Don't let a slump in bio­phar­ma deals get you down — yet; The con­tro­ver­sy on drug prices is tak­ing a toll

End­points as­sess­es the big bio­phar­ma sto­ries of the week, with a lit­tle added com­men­tary on what they mean for the in­dus­try.

Hey, what about that big up­swing pre­dict­ed for bio­phar­ma M&A?

Deal­mak­ers in bio­phar­ma are end­ing April with a con­sid­er­able amount of grum­bling. This was the year that M&A was sup­posed to take off, with a new pres­i­dent bull­ish­ly as­sert­ing plans to re­form tax­es in a way that would free up bil­lions in Big Phar­ma cash held over­seas.

Didn’t hap­pen. Don­ald Trump is so far bogged down on Oba­macare re­form and not able to de­liv­er a much bal­ly­hooed tax re­form pledge — for now.

“Most peo­ple would say they are dis­ap­point­ed with the pace of M&A,” Ge­of­frey Hsu, a part­ner at the deal-ori­ent­ed Or­biMed Ad­vi­sors, told Bloomberg. “Frankly, we were ex­pect­ing more to hap­pen by this time.”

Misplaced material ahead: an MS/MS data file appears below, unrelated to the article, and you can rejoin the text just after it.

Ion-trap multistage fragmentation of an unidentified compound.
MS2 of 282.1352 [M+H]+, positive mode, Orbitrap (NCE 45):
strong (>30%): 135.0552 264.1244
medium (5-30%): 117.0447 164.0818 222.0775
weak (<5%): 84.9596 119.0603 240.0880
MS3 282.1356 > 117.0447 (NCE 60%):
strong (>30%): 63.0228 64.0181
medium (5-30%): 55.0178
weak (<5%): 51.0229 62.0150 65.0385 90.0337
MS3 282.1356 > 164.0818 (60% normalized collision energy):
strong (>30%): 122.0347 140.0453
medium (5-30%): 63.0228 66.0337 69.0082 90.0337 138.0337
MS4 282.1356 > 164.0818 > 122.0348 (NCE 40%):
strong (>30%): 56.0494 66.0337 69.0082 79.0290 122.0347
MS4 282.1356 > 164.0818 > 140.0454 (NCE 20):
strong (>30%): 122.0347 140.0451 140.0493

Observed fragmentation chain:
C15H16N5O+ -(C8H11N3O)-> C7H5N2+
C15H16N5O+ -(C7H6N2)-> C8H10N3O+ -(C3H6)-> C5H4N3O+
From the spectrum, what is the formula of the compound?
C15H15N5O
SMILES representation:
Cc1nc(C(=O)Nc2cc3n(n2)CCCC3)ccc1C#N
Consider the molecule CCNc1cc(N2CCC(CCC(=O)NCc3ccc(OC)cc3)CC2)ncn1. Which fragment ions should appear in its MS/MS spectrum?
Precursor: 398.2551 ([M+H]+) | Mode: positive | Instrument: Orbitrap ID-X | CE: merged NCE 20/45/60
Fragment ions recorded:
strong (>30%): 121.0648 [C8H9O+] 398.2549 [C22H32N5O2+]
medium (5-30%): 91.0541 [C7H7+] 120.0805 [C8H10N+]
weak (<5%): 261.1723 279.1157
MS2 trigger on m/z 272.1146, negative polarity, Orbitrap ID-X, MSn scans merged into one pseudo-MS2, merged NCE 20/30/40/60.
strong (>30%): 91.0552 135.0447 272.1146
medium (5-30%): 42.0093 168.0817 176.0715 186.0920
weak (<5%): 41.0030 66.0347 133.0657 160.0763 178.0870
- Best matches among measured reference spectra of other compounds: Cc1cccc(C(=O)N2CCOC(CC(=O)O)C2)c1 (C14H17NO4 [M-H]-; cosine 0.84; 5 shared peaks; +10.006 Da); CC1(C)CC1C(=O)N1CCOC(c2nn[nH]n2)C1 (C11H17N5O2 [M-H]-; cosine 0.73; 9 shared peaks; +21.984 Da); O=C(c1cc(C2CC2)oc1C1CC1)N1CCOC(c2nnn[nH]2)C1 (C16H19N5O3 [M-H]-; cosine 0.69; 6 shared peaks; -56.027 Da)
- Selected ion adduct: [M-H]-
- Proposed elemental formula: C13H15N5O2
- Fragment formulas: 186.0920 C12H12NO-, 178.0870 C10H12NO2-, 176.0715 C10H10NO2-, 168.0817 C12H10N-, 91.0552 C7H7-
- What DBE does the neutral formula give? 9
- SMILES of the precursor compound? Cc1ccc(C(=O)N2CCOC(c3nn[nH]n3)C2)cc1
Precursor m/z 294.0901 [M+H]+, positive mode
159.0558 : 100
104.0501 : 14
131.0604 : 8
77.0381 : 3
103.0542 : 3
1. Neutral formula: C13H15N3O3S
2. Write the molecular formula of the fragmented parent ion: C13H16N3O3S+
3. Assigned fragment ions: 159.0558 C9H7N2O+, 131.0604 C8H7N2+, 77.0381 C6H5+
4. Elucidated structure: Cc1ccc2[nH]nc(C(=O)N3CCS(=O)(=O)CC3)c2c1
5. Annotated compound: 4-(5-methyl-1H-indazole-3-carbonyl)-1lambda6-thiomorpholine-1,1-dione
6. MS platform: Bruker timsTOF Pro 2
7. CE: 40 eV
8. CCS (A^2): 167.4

The newswire ser­vice con­clud­ed that Q1 deals were down 13% cash-wise, com­pared to the same pe­ri­od a year ago.

True, deal­mak­ers are hard to please. It’s a feast or famine world in M&A, and lean pick­ings cause a lot of dis­sat­is­fac­tion.

The year, though, is a long way from over. Don’t let a Q1 re­port make you too un­hap­py. Con­cerned, yes. Un­hap­py, no.

Drug­mak­ers face a turn­ing point on pric­ing — putting the fo­cus where it be­longs

An­oth­er big trend that is draw­ing con­sid­er­able at­ten­tion these days is the im­mense pres­sure be­ing put on drug mak­ers to rein in prices. Pay­ers in the US are get­ting bet­ter at ap­ply­ing pres­sure right on the most sen­si­tive parts of the in­dus­try, and Pres­i­dent Trump start­ed his ad­min­is­tra­tion stomp­ing on the in­dus­try’s rep for stick­er shock.

Cred­it Su­isse put its thumb right on the pulse, though, with a new re­port this week show­ing just how im­por­tant an­nu­al price hikes are to the big play­ers. Their an­a­lysts con­clude: